Squeeze out the stock from the tofu/cheesecloth ball, and strain through some separate tofu/cheesecloth.When this’s in a big pot if it it’ll still look slightly yellow… you can see just how clear this stuff is once tossed in a bowl. In a shallow bowl, it almost looks like water.

Note on Cantonese Ertang, the way Cantonese restaurants use up their leftover meat:

So right, especially in these higher level sort of stocks, a lot of meat’s used. Don’t just toss the stuff, it still has use. While in the next note we’ll talk about a more realistic way to use it up at home, Cantonese restaurants use up their ingredients by making ‘ertang’.

Ertang is literally ‘second stock’ and it basically does what it says on the tin. Take all your leftover materials and… make some some stock with em using the same method. The flavor’s obviously inferior to the Shangtang, but it can make a good everyday sort of stock for sauces and the like.

Note on how you can up your meat, at home:

At home, you prolly don't wanna make two separate boxes of stock. How we use it:

Chicken/duck: Shred it. We like adding this to noodle soup, but you can kinda do whatever. It’ll be tougher than your run-of-the-mill shredded chicken, but still totally edible.

Lean Pork: Make pork floss. With the lean pork, it’s a little harder because it’ll really end up tough as nails. What you can do though is a quick sort of pork floss (feel free to ask for a full recipe if you’re interested in pork floss from scratch). Shred the pork, then toss in a pan with a bit of oil. Season with salt (1/2 tbsp per 500g), sugar (2 tbsp per 500g) and light soy sauce (1btsp per 500g). Fry on medium low, stirring and breaking up the pork, for about 30 minutes til the pork starts to get golden brown. Turn off the heat and rub it between your hands. The pork’ll then turn into… pork floss. It’s used in a lot of Asian desserts, but I personally like it in my congee.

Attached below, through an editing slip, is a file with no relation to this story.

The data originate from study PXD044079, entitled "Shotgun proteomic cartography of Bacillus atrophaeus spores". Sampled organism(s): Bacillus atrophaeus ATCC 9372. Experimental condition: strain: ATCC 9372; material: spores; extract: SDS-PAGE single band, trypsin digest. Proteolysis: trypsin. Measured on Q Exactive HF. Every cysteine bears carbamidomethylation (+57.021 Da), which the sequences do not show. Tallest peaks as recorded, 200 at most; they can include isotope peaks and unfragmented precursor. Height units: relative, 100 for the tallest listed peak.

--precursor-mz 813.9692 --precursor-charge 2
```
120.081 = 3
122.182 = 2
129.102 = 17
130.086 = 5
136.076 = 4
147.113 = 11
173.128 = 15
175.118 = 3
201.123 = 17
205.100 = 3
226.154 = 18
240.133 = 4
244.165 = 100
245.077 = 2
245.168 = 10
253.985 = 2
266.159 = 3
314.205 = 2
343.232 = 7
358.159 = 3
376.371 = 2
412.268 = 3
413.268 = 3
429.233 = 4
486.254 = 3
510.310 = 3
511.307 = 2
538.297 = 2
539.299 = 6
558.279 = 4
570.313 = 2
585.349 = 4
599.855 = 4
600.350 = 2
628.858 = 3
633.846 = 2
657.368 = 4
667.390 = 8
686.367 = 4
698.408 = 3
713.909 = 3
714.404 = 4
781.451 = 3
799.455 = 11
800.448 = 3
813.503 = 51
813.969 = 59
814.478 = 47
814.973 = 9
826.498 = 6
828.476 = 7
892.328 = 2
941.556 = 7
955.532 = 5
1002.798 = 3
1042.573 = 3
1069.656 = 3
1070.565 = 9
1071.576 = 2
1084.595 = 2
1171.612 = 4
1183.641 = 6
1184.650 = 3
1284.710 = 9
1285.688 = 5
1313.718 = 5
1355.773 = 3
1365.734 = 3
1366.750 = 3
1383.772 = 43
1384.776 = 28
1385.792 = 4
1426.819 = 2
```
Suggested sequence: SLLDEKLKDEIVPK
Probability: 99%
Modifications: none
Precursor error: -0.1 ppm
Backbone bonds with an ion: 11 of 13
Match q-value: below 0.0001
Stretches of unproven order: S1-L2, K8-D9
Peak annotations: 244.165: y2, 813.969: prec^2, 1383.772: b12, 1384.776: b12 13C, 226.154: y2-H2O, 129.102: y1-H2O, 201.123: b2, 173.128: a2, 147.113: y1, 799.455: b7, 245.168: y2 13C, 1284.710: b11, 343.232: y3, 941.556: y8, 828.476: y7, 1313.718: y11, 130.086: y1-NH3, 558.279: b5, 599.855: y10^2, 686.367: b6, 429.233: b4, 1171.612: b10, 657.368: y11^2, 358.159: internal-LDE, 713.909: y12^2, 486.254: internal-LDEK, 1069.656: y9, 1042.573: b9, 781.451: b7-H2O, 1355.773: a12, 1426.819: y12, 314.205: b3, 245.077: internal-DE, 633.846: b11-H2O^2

Leftover mince from clarifying the Shandong Consommé: feed to your dog, if they’ll eat it. This’s the only thing we can’t find any use for. It’s rubbery and like literally all the taste’s been extracted into the soup. Not even our dog’ll eat it. And he eats literally… everything.

Note on what you can make with your stocks:

So again, if you’ve read these posts before, you'll find us reaching for the stock concentrate. Why? Well, besides making life easier for people that don’t pan on cooking Chinese food constantly, it’s also honestly just a lot easier to get away with using the stuff in Chinese cooking than Western cooking. Make a gumbo using concentrate and everyone’d know immediately, make a Sichuan chili poached beef using concentrate and I don’t think anyone could tell the difference.

It boils down to, I think, the fact that Chinese sauces make heavy use of soy sauce and other fermented, umami-rich ingredients. Basically, you gotta use stock whenever you’re making a lighter sauce or in soups (obviously). Besides that, while stocks’re better, concentrate can do the trick in a pinch.

That said, here’s some ideas on how to use them:

Simple, Homestyle Stock: Basically recipe that calls for stock. Mapo Tofu, the sauce for whole steamed fish, that kind of thing. If drinking this as a soup, season with a little salt and sugar together with a touch of MSG and Shaoxing wine (the proper unsalted sort, e.g. Huadiao wine).

Cantonese Superior Stock: This’s primarily used with fancier dishes, stuff like abalone and sea cucumber. That said, homecooks have different sort of economic pressures from restaurants, so feel free to use this as an everyday stock with Cantonese dishes too. If drinking this as a soup, season with a little sugar and a tiny touch of salt (the Jinhua ham already imparted a little salinity).

Shandong Consommé: This stock’s usually reserved for really high level stuff, imperial cuisine and the like. Off the top of our heads, something you could do is the ‘white’ version of Lion’s head meatballs… basically, just make lion’s head meatballs as you would recipe here but use this stock and cut out the soy sauce and oyster sauce. It’s also just really delicious to drink – doesn’t really need any seasoning (maybe a small touch of salt)

Added by Matthias Klein
Updated 11 days ago

Nothing here yet...

Go to Matthias Klein's profile or explore recent public channels from other users